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Guest Blog – Patent Law

Guest Blog – Patent Law

It is our pleasure to introduce you to Selena Kim. Selena is a patent lawyer with Gowling WLG located in their Toronto offices and was introduced to us about a year and a half ago. She has been very helpful in guiding us “cost-effectively” through the legal mine field of patents and trademarks. We asked Selena if she would put together a summary of the “do’s and don’ts” and the intellectual property pit falls that inventors, start-ups and entrepreneurs face.

Our heartfelt thanks to Selena for putting the following together.

I remember when Daryl first came to my office with his prototype a couple of years ago. It was so exciting to hear the story of how he came to invent a better way of securing your essentials on the go. It has been really fun working with him and his family on setting up Intellectual Property (IP) protection for this amazing product. I provide advice to many first-time inventors and entrepreneurs on IP issues, and we thought it would be helpful to share some tips with those who have an idea for a new product.

1. Before all else, a Business Plan.

I assume you are not independently wealthy, and need to make money off your product. Launching a new product, promoting it, and protecting the IP in it involves time and money over the first few years, and you will need to get that money back. Before you do anything, research the marketplace to see what your competition would be, how you can get your product manufactured at a reasonable price, and projections on how quickly revenues will come in to offset your expenses. Once you have a plan for what IP you will pursue and all other expenses – like a website, prototyping, manufacturing – figure out how much you will invest out of pocket and when you can reasonably anticipate revenues coming in.

2. The Right Types of IP Protection.

Patents are great if you have come up with a new and original device. But, there are high hurdles in terms of expense and other legal requirements to pass in order to get a patent. There are other forms of IP that you may wish to consider instead (or in addition). If you have a device that has a unique shape, industrial designs can be used to protect the visual features. If you plan to market the device, you will also need a good word trademark and maybe a logo. All of these can be registered in the IP offices, but keep in mind if you want a patent or industrial design, you should keep your device secret until you have consulted with an IP lawyer.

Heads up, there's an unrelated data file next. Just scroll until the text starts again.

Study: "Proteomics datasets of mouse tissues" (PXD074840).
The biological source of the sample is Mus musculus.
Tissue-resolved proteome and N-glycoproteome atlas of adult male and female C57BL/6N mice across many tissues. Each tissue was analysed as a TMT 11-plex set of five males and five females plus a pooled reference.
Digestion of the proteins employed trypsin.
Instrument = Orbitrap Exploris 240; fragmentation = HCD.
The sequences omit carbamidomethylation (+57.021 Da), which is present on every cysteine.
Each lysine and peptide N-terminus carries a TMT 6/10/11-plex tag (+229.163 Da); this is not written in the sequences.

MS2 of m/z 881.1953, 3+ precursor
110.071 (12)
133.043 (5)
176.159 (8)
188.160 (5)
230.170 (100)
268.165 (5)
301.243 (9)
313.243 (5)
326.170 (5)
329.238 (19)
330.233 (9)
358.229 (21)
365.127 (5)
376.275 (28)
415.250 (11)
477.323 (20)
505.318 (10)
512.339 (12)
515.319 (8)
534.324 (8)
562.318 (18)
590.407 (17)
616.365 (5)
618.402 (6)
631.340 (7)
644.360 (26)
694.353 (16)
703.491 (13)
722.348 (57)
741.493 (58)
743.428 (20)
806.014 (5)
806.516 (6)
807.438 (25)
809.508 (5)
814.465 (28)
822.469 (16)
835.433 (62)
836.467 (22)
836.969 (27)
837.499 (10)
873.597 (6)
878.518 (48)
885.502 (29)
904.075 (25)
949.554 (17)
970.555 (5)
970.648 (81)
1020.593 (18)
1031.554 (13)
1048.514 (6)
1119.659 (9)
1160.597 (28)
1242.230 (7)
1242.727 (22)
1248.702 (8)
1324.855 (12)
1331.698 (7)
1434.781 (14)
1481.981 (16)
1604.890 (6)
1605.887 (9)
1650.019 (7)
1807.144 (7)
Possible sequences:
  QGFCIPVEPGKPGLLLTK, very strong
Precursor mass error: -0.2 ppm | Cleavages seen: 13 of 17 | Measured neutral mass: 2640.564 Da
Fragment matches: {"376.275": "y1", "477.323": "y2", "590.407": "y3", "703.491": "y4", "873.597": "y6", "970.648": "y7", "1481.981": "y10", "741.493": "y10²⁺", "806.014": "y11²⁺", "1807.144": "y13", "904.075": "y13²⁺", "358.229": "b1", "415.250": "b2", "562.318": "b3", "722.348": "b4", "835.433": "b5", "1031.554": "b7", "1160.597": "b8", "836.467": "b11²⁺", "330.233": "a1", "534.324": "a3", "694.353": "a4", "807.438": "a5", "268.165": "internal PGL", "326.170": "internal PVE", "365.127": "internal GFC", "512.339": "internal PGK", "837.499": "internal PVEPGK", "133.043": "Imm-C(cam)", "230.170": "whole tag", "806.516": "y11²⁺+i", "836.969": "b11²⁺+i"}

3. Countries of Focus for your IP.

IP registrations are country-specific. You need to consider where you plan to make and sell your device, and focus on filing IP in those countries. These days, most start-up Canadian inventors tend to file in Canada and the United States (the target markets for sales) and China (where products are often manufactured). If you think your product has a lot of potential in other places like Europe and elsewhere in Asia, then you should consider filing in those places too. Your IP lawyer can give you current costs.

4. How much money are we talking?

Applying for IP involves legal and government fees in each country. It varies widely by country, but here are the typical prices for preparing and applying for IP in Canada. Do keep in mind that applying for IP is just the beginning; there are still additional costs before it gets granted, and some IP gets rejected and never gets granted. That is why it is important to get a good IP lawyer to prepare your application, to maximize your chances.

Anyway here are some approximate costs for preparing and filing IP applications in Canada, including government fees:
  • Patent: $6,000 - $8,000
  • Industrial Design: $1,200
  • Trademark: $1,000

5. What is involved in hiring an IP lawyer?

IP lawyers and agents are typically a friendly bunch, and most will take your calls and give some general advice for free. If, after an initial consultation, you decide you would like to proceed, most will require you to pay some money up front, typically at least enough to cover a portion or all of the first task you want done, as well as government fees. For instance, if you want a patent prepared, you might have to pay something like $5,000 up front. This would get applied to your first few invoices until it is used up. Why do we do this? Because we are busy people with bills to pay too, and don’t have time to chase you to pay your invoices.

We hope this is helpful information. You can also get more information on IP from official government or law firm websites, or just give one of us IP lawyers a call. We are mostly very nice.